A 5-ton animal, a massive cargo plane, and thousands of miles to safety: the dramatic rescue mission to bring a distressed elephant from Pakistan to a sanctuary in Cambodia is officially underway.
Dubbed the “world’s loneliest elephant,” Kaavan has spent more than 35 years in the Marghazar Zoo in Islamabad after being sent there from Sri Lanka in 1985. Elephants normally live in herds or family units, but Kaavan has been alone the last eight years after his sole companion, another Asian elephant named Saheli, died.
Chained up most of the time in a place under poor conditions, he became aggressive, overweight and grew deformed nails. But his fate changed in 2016, when an article in the Los Angeles Times put him at the center of a global media campaign that attracted the attention of the singer Cher, who hired lawyers in a legal battle that ended this year.
In May, Islamabad’s High Court decided Kaavan and other animals at the zoo must be released or sent to a location with better conditions. A transfer to the respected Cambodia Wildlife Sanctuary, where other Asian elephant companions await, was approved. But to state the obvious, it’s not easy to move an elephant, especially one that is on edge after years of captivity. Kaavan also has a weight problem. He is about one ton heavier than average.
“Every animal transfer, especially those of large wild animals, is risky,” Dr Amir Khalil, veterinarian and head of the mission with non-profit Four Paws, told VICE World News in an email. The group was selected to carry out the transfer and has been preparing for two months. “This includes extensive training of Kaavan so he will stay calm in his transport crate for the entire trip,” Khalil added, calling the operation “extremely tricky.”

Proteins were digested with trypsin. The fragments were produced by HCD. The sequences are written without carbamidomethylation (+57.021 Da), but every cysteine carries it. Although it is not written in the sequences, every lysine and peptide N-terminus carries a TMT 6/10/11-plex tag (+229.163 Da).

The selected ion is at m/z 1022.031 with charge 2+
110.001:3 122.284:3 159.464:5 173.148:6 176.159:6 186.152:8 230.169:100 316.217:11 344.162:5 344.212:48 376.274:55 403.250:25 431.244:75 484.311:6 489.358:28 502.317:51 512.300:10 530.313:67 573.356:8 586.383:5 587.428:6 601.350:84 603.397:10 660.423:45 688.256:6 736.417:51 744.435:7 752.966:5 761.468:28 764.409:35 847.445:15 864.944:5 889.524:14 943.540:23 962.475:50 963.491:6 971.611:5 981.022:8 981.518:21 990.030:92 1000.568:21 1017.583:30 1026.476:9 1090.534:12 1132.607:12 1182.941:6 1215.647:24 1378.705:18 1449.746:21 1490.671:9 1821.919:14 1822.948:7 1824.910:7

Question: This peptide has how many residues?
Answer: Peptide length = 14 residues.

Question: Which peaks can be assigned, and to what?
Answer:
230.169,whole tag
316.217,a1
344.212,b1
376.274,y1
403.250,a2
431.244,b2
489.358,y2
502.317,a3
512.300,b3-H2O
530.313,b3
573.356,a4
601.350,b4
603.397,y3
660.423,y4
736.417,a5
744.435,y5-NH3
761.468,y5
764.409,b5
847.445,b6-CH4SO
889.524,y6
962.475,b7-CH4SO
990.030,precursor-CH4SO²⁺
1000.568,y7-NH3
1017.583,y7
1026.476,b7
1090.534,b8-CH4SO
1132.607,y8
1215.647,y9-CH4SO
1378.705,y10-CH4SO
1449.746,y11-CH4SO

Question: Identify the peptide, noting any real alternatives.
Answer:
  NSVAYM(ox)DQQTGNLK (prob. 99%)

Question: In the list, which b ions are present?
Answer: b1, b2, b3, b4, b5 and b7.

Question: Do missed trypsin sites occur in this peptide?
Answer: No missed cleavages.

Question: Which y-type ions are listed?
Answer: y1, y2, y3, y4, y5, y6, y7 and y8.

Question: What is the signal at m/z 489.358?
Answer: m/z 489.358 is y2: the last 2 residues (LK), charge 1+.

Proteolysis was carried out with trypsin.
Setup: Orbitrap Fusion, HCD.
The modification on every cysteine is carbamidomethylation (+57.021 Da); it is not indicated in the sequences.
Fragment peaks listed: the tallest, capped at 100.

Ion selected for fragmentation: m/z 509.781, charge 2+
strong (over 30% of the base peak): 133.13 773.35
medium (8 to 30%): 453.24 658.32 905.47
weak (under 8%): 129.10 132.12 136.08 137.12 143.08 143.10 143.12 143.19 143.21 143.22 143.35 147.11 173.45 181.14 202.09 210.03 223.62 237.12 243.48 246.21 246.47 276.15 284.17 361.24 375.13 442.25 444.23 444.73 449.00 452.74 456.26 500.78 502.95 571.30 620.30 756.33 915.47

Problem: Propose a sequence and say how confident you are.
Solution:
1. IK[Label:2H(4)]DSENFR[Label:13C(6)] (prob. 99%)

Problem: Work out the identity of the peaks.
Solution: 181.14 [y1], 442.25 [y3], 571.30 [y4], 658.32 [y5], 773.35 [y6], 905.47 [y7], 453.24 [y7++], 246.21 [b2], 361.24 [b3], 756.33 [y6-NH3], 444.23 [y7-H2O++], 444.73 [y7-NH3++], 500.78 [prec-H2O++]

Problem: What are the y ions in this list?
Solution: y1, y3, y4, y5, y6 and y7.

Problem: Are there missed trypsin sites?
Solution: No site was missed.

Khalil has spent almost every day over the past few weeks with Kaavan, and has even been singing Frank Sinatra songs to him as a soothing technique. “This may seem absurd to outsiders, but it allowed me to build a close relationship with the elephant. Now he is ready to work with his trainer. As his personal physician, I will not leave Kaavan's side during his entire journey.”
But elephant transfers by plane pose bigger problems than relocating other kinds of species, and are usually done when the animals are smaller. This is also the first mission of its kind for Four Paws despite working under challenging conditions in Syria, Gaza and Sudan.
Experts from the group first flew to the country in August and September, assessed Kaavan and determined he was fit to fly. But he needed to undergo a special regimen to prepare him for the long journey, which involves remaining in a crate for hours. The training is now carried out three times a day, with Kaavan entering the crate on his own, becoming desensitized to the experience, and leaving. Some complications have arisen as Kaavan unexpectedly entered his musth season, a hormonal cycle accompanied by jumps in testosterone levels. Before boarding the plane, he will need to be sedated to attach one forefoot and two hind legs to fix his position in the transport crate. But once takeoff happens he must be alert for balance.
“Kaavan will be fully awake during the entire trip and will be fully aware of his surroundings also to balance himself while the crate is moving,” Ingo Schmidinger, Four Paws elephant curator, said. Wildlife experts and veterinarians on the plane will have additional sedatives in case Kaavan gets agitated during the seven-hour flight.
If all goes according to plan, the Ilyushin IL-76 plane will leave on Nov. 29 with its special cargo. Once arriving in Cambodia, Kaavan will be transferred to a quarantine enclosure before ultimately being sent to the sanctuary. The high-wire act may seem nerve-shattering, but Khalil also sees inspiration in the global attention surrounding Kaavan’s plight during a year of crushing pandemic news.
“Kaavan has also become a symbol and unfortunately an example of the way humans treat wild animals. Kaavan’s rescue is also a sign of hope, especially in this difficult year,” he said.